Private White V.C. Factory
Managing the entire supply chain ‘from sheep to shop’ ensures there are no weak links. “It’s like a supermarket microwave meal versus a home-cooked dinner,” says Eden.
“With the former, you have a list of ingredients but no real idea where each one came from or the condition it was in. You don’t even know if they’re really part of the contents at all. Whereas if you go to the local farmer’s market, you can inspect each and every item for quality. You know where it’s come from, you can tailor it to your exact specifications and you know there are no nasty surprises lurking inside.”
Private White V.C. Autumn/Winter 2015
The Factory: Private White V.C.
- Private White V.c. Brushed-cotton Canvas Field Jacket
- Private White V.c. Corduroy-trimmed Waxed-cotton Jacket
- Private White V.c. Wool-twill Gilet
- Private White V.c. Beatle Slim-fit Cotton-moleskin Trousers
- Private White V.c. Shearling-trimmed Cotton-canvas Car Coat
- Private White V.c. Combat Traveller Waterproof Ventile Cotton Blazer
- Private White V.c. Twin Skin Jacket
- Private White V.c. Moleskin Bomber Jacket
- Private White V.c. Picadilly Shacket
This cold-water surf brand and outdoor clothing company has been inundated with ethical and environmental awards in the decade or so since founder Tom Kay jacked in his corporate property job. Despite this, some of Finisterre’s built-to-last products are manufactured overseas.
“We’ve not always been able to find the manufacturers and supply chains in the UK that we can in Europe and Asia,” says Kay. “An example would be fine wool jersey. We just do not have the machinery or the dyeing and finishing capabilities to produce this fabric here. And to assemble the fabric into garments in this country just so we can put a Union Jack on the label doesn’t carry any meaning for us.”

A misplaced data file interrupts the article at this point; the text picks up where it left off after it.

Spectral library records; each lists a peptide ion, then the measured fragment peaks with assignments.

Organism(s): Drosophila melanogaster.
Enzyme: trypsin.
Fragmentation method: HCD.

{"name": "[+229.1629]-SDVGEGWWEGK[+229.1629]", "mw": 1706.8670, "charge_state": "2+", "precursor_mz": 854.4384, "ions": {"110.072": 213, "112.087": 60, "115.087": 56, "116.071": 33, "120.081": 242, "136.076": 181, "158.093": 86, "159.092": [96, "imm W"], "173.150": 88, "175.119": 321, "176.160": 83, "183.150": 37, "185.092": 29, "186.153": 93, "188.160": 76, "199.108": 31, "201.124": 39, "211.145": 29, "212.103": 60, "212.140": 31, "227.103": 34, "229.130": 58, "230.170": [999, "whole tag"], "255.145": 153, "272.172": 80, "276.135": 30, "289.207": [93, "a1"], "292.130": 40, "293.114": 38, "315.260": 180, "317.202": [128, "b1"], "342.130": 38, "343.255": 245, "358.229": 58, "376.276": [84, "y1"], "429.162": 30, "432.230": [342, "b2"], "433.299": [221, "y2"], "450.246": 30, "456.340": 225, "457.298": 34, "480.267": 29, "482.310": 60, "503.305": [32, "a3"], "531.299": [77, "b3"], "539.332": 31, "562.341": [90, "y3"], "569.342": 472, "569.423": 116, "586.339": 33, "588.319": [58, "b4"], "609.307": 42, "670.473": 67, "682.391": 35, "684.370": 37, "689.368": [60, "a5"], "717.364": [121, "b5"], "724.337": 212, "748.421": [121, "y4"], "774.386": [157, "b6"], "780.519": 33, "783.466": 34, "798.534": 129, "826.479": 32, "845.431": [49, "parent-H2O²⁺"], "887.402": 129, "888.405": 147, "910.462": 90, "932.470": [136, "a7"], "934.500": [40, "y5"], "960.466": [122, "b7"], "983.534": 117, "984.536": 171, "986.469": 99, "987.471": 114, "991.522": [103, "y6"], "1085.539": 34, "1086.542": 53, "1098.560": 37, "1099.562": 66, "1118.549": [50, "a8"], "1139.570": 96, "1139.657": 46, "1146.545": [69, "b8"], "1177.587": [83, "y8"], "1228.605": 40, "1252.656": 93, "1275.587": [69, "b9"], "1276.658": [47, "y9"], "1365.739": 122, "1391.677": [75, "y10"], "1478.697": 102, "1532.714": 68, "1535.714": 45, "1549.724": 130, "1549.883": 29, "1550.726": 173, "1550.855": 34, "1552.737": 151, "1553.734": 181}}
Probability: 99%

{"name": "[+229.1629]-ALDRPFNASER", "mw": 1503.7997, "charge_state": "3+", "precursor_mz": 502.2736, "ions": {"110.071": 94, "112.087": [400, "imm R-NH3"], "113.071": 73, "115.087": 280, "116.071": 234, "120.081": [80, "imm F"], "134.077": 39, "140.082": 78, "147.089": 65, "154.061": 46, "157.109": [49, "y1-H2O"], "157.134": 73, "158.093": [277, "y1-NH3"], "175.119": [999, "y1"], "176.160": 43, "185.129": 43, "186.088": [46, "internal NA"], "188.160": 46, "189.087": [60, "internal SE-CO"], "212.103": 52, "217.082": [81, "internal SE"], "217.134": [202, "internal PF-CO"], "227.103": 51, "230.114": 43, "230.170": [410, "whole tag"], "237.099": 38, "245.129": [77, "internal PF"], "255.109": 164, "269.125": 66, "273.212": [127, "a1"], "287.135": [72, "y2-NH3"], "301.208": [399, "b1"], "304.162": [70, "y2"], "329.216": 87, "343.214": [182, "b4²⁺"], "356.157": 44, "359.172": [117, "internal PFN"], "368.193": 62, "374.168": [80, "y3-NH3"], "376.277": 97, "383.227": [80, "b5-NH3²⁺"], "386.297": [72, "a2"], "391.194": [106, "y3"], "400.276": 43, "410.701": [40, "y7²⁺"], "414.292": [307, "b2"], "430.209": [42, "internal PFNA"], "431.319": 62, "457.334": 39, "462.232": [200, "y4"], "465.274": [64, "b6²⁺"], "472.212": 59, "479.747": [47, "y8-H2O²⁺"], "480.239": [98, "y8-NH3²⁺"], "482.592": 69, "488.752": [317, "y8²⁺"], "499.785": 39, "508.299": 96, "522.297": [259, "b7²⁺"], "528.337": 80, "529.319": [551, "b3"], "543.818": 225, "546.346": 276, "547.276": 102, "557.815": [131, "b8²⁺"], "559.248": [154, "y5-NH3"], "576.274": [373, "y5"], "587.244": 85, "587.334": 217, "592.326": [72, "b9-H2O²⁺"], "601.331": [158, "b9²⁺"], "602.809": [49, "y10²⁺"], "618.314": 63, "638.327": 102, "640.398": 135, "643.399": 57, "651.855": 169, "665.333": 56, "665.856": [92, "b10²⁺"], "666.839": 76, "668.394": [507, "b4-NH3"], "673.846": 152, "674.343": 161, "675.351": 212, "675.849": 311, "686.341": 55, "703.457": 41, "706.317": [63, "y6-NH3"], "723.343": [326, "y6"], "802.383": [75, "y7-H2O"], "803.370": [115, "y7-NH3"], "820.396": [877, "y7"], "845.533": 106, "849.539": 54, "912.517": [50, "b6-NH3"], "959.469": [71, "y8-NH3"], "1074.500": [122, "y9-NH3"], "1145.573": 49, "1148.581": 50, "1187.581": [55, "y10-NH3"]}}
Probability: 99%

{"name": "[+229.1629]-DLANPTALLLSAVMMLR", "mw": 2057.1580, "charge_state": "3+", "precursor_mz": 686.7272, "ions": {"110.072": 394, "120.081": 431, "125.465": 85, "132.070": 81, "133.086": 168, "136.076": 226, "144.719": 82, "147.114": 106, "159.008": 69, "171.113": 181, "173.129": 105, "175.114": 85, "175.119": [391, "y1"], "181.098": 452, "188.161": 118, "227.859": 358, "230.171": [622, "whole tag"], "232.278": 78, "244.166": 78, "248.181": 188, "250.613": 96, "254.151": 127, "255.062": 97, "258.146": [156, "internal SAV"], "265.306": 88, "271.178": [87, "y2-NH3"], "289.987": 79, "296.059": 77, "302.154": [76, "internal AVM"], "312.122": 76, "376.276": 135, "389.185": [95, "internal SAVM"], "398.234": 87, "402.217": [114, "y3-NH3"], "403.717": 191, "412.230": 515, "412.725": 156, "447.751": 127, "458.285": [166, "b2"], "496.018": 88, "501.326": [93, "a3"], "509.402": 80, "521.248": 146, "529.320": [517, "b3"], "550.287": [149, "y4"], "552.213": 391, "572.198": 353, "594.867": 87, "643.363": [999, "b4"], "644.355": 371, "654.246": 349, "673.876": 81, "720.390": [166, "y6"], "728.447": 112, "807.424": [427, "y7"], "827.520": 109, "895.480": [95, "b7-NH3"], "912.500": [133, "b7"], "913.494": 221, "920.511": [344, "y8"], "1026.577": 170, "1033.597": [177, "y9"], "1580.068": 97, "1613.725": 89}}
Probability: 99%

Finisterre’s Tom Kay
Too much focus on the word ‘made’ can be misleading. “We believe customers should care about where everything they buy is from,” says Kay. “But it goes beyond just where the product is made, but also what the product is made of, where the fabric was processed, spun, dyed, woven etc. It’s too simplistic to only judge whether a product is ethical or quality by where it was assembled.”
He echoes Grant when he says that ‘Made in Britain’ isn’t a Kitemark of quality: “Some of the worst factories I have seen are here and some of the best are in the Far East.”
Finisterre Factory Workers
Kay emphasises the importance of investing in new manufacturing technology to keep Britain in the game; at the same time, he focuses on what we have historically done well. “We have an incredible heritage of knitwear,” he says. “I am yet to see a more beautifully crafted sock than from these isles.”
So interwoven are certain garments with our national identity that it’s not so much ‘Made in Britain’ as ‘What Made Britain’: “The likes of Fair Isle knitting, bespoke tailoring and hosiery contribute to the very fabric of our nation.”
Finisterre: Building Relationships
- Finisterre Budock Jumper
- Finisterre Bowmont Jumper
- Finisterre Cullercoats Crew
- Finisterre Wyllen Shirt
- Finisterre Cws Camber Jean
- Finisterre Cws Caelus Parka
- Finisterre Cullercoats Crew
- Finisterre Koppen Mac
- Finisterre Cws Domus Shirt
The ‘Made In Britain’ Checklist
Looking to invest in menswear that’s local? Here’s how to sort the wheat from the chaff:
- Where is the fabric from? “We try to use UK cloth and yarn,” says Grant. “But this is only possible for woollen products. There’s no cotton spinning or weaving left in the UK.”
- Precisely how much of it was made in the UK? “100 per cent of the labour should be in the UK and around 90 per cent of the components should also be coming from here,” says Eden.
- Does the brand pay its way? “100 per cent of the taxes should be paid in the UK,” says Eden. “If not, you shouldn’t be allowed to use the Union Jack for your marketing.”
Do you care about where your clothes come from? Or does price take priority over provenance for you? Which are your favourite ‘Made in Britain’ brands and why?
Give us some home truths in the comments below.